22 MARCH 1940, Page 36



Tim ioth ordinary general meeting of the Lancashire Steel Cor- poration, Limited, was held on March 19th at Warrington.

Mr. John E. James (chairman and managing director), who pre- sided, after expressing regret at the death of the right Hon. The Earl of Crawford and Balcarres, K.T., chairman of The Wigan Coal Corporation, Limited, and a director of their Corporation, said: The earnings of the Corporation and its wholly owned subsidiary companies for the year under review amounted to £989,301, repre- senting an increase over the earnings of the previous year of £133,741. These two years cannot be regarded as comparable, the year 1938 being one during which conditions were more or less normal, while 1939 included a period prior to the outbreak of war when conditions of trade were improving, and the further period of four months during which the country has been at war. Although the gross profits of the Corporation for the year 1939, taken as a whole, have been higher than during the previous year, conditions in many departments have been affected since last September by the war, and, in this connection, I should like to remind shareholders that the effect on your Corporation of the transition from peace to war has not yet been fully experienced.

So far as 1939 is concerned, however, I think that, keeping in view the increases in costs of raw materials and other trading charges which took place, increases which were not paralleled by corresponding advances in prices of finished steel, we may regard the results as satisfactory.

The expenditure on air raid precautions incurred during the year by your Corporation and its wholly owned subsidiaries amounted, less the estimated Government grant for which the expenditure should qualify, to the substantial sum of £70,953. The sum of £175,000 has again been transferred to the central reserve for de- predation of fixed assets of these companies. Apart from that pro- vision, the plant and properties of all the companies have been maintained m good condition and repair throughout the year out of revenue.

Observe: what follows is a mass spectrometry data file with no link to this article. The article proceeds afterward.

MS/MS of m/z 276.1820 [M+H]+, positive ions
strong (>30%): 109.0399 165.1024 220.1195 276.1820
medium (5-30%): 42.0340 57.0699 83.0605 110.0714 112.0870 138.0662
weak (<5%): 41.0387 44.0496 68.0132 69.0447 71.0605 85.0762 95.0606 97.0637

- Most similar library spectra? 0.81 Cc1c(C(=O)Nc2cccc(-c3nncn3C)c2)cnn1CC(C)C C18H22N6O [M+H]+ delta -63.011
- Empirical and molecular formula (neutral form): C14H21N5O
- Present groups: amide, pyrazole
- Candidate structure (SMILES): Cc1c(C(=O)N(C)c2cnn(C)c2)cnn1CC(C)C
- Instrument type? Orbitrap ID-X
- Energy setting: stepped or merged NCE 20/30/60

After deducting the foregoing depreciation and adding the balance brought forward at January 1st, 1939, together with the sundry credits not relating to the trading of the year which have been brought in on this occasion, a net total of £959,242 is arrived at, from which it should be noted a very substantial sum has been deducted in respect of taxation liabilities. The total provision in this respect, which is necessarily much heavier this year than in any previous year, has been charged against the year's profit. A sum of Ltoo,000 has been transferred to general reserve. The net profit available amounted to £313,461, out of which dividends on the 5 per cent. cumulative redeemable first preference shares, and an in- terim dividend on the 5i per cent. non-cumulative redeemable second preference shares, were paid during the year This leaves a balance of £254,567, from which your board recommends declara- tion of a final dividend of 21 per cent., less tax, on the foregoing non-cumulative preference shares, making 5f per cent. for the year, and a dividend of 7 per cent., less tax, for the year on the " A " and " B " ordinary shares. Slightly more than one half of the gross trading profit of the group has been set aside to meet the estimated liabilities for taxation.


I should also like to draw your attention for a few moments to a subject I mentioned at the opening of my speech on which I believe public opinion in this country may be under a misappre- hension. As shareholders will recollect, reductions in prices of semi-finished and finished steel products were made dating from January 1st, 1939. These reductions were not justified by the costs prevailing at that date, but they were made in the hope that lower prices would stimulate demand and so, in turn, assist in reducing the cost of production. No advances in steel prices thereafter were authorised by the British Iron and Steel Federation until the be- ginning of November, 1939, although increased costs of production, greater than these advances and resulting largely from war con- ditions, were then being incurred.

In my opinion, therefore, it would be a mistake to conclude that any financial benefit has been derived by at least the heavy section of the industry from the increased demand for the general range of its products which has undoubtedly taken place during the past few months. I feel it is desirable that shareholders and the public should realise that the policy of the British Iron and Steel Federa- tion, acting in close collaboration with the Minister of Supply, is to prevent any abnormal profit being made by heavy steel manufac- turers out of the war, a fact which, I believe, is not generally appre- ciated or understood.

The report was unanimously adopted.